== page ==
Thoughtful and wonderful essay. I particularly enjoyed the rumination on the dialectic from the prior king’s oratory. How human to use the piece of the argument that reinforces our essential vanity. Made me smile.

Aaron James
Aaron James
1 year ago

”The Queen shows the democracy of death”

Oh. come on Giles, have you looked at the TV? The MSM? Stood the 13 hours in line?

That is – of all the world, that is only for our Beloved Queen Elizabeth.

If you mean, like Canute, she cannot live forever or stop the tides – OK, I get that – but her death is the very opposite of Democracy In Death. It is universal, I would give you that – but the 98 Sailors pulling the Gun Carriage, the millions standing on the route, the marching soldiers, bowed heads, weeping, reflecting on our life, the Royal Chappel where HRH Elizabeth and Phillip will be laid together….

Brett H
Brett H
1 year ago
Reply to  Aaron James

I’m not completely sure about what you’re saying but I don’t think it’s what Giles was getting at.

stephen archer
stephen archer
1 year ago
Reply to  Brett H

Of course it’s not but Aaron is completely right. Watching the ceremony from a thousand miles away his words echo my feelings. Giles is just another journalist.

Brett H
Brett H
1 year ago
Reply to  stephen archer

It escapes me what Aaron is right about and what he objects to.

CHARLES STANHOPE
CHARLES STANHOPE
1 year ago

“This royal throne of kings, this sceptered isle, This earth of majesty, this seat of Mars, This other Eden, demi-paradise, This fortress built by Nature for herself Against infection and the hand of war, This happy breed of men, this little world, This precious stone set in the silver sea, Which serves it in the office of a wall Or as a moat defensive to a house, Against the envy of less happier lands,–This blessed plot, this earth, this realm, this England”

Perhaps the Bard put it better?

Last edited 1 year ago by CHARLES STANHOPE
Nicholas Rowe
Nicholas Rowe
1 year ago

Holland subsequently wrote in his book, So as by Fire, Meditations on the War, that Christianity had deepened the dreadfulness of death. Neither here nor in his previous works does Holland see death in terms of democracy.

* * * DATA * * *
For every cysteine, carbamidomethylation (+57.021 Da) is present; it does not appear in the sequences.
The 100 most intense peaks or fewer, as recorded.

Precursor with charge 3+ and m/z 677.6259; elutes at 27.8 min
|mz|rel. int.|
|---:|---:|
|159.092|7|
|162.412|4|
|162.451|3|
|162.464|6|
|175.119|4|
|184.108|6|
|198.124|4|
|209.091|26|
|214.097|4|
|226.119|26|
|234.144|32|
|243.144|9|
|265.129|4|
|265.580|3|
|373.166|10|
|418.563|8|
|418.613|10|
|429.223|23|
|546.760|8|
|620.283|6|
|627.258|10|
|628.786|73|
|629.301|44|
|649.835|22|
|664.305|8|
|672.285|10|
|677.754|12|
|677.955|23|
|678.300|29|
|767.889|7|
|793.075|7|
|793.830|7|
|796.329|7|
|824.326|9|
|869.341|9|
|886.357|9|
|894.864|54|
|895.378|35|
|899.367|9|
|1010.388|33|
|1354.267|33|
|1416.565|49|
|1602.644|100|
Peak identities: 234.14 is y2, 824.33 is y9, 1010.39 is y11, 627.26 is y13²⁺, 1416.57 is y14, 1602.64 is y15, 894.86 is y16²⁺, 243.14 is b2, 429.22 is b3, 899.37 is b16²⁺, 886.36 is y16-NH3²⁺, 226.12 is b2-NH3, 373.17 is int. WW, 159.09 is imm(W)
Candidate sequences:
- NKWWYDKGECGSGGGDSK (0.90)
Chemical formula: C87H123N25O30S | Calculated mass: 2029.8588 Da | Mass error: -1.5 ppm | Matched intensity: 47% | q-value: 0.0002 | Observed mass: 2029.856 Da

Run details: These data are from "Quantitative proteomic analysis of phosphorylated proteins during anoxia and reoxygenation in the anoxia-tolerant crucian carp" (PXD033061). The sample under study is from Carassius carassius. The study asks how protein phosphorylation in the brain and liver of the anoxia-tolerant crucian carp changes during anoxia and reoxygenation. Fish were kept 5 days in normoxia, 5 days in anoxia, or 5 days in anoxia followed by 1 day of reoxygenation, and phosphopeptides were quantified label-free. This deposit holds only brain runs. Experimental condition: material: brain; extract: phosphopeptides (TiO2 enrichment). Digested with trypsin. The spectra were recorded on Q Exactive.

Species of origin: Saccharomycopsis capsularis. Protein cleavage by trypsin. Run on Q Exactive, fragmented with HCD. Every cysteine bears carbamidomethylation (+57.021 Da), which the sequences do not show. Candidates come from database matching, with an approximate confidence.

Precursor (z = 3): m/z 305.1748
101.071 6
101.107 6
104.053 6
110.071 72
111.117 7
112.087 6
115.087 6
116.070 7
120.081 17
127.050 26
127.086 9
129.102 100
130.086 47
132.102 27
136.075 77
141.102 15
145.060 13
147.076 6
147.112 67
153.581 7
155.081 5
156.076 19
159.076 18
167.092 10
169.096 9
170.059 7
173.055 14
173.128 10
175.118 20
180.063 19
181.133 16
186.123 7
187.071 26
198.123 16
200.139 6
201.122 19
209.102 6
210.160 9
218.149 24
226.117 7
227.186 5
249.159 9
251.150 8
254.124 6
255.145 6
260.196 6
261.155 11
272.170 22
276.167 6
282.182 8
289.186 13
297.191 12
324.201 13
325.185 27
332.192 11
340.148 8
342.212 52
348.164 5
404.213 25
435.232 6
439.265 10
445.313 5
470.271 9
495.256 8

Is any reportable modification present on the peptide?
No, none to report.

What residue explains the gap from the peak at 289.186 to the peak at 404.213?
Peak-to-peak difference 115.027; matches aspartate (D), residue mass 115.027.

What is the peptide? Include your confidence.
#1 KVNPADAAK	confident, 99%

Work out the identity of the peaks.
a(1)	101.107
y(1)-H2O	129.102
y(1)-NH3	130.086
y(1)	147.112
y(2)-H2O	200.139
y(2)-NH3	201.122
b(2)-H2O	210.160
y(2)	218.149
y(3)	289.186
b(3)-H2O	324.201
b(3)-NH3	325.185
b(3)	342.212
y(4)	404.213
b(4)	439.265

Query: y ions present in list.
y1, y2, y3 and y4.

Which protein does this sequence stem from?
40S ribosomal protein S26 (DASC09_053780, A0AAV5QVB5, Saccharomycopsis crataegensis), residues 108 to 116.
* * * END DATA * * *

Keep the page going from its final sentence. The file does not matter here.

If anything, democracy is not only a bore, if it’s true as a medicinal remedy for the cruelty of hierarchical societies, it’s untrue as food. Our hearts tell us so. The person who does not honour a queen, instead honours television celebrities, rock stars, or footballers.
In his book, Christ or Ecclesiastes, Holland juxtaposes two biblical passages, Eccles.ix.5,6 and Rev.i.17,18. If the dead know neither hatred nor love, and if their envy has perished, they know not democracy. Without Christ rising from the dead, as the Apostle Paul argued, people are still in their sins. Those things they retain, despite death. Christianity has deepened the dreadfulness of death.
How much of all the readings and sermons in the late Queen’s funeral will the watching public have understood? Of all the other things the late Queen inspired others to do and achieve, will they be inspired to adopt her faith? If they don’t understand it, the very steadfast thing that motivated her day by day, will they come to realise that there is a veil between them and the person they so admired? Did they really know her at all?
What a pity that the late Queen could not keep the country like herself over seventy years. Unchanging and Christian.
The late Queen lived her life in her stated belief that at the end she would have to stand before the judgement seat of Christ. Rather typically for Holland and his thinking, in Christ or Ecclesiastes, Holland considered that hereafter it would be our failures that might bless us the most. Holland quoted Browning’s poem, Rabbi Ben Ezra. “All I could never be; all men ignored in me; that I am worth to God, Whose wheel the pitcher shaped.” Who knows, Holland asked, what is going on in secret behind these failures. They humble us, break us down, distress us to the point of not wanting to make them again. But, Holland should have added, they must bring the soul to the point of crying, “What must I do to be saved?” 

Brett H
Brett H
1 year ago
Reply to  Nicholas Rowe

“How much of all the readings and sermons in the late Queen’s funeral will the watching public have understood?”
An interesting comment overall. But, where does you’re assumption come from? Though you are careful to pose it as a question, not a statement of fact. How many understood, do you think?
“If anything, democracy is not only a bore, if it’s true as a medicinal remedy for the cruelty of hierarchical societies, it’s untrue as food.”
That, if I’ve understood it, is a very interesting statement.

Last edited 1 year ago by Brett H
CHARLES STANHOPE
CHARLES STANHOPE
1 year ago

Why was King Richard III not given a State Funeral in 2015 can anyone answer?

Maureen Finucane
Maureen Finucane
1 year ago

Haha! Excellent!

Gary Cruse
Gary Cruse
1 year ago

An unsentimental funeral seems oxymoronic to me.
Why bother?

Martin Goodwin
Martin Goodwin
1 year ago

There was an option on I-player to watch without commentary. Bliss!

Last edited 1 year ago by Martin Goodwin
Oliver Nicholson
Oliver Nicholson
1 year ago
Reply to  Martin Goodwin

The Royal family YouTube channel showed the whole ceremony with no commentary at all.

Free Speech Act Now!
Free Speech Act Now!
1 year ago

In a dense web of meaning and belonging, Death is no tragedy.
https://ukresponse.substack.com/p/what-is-success-anyway

Judy Johnson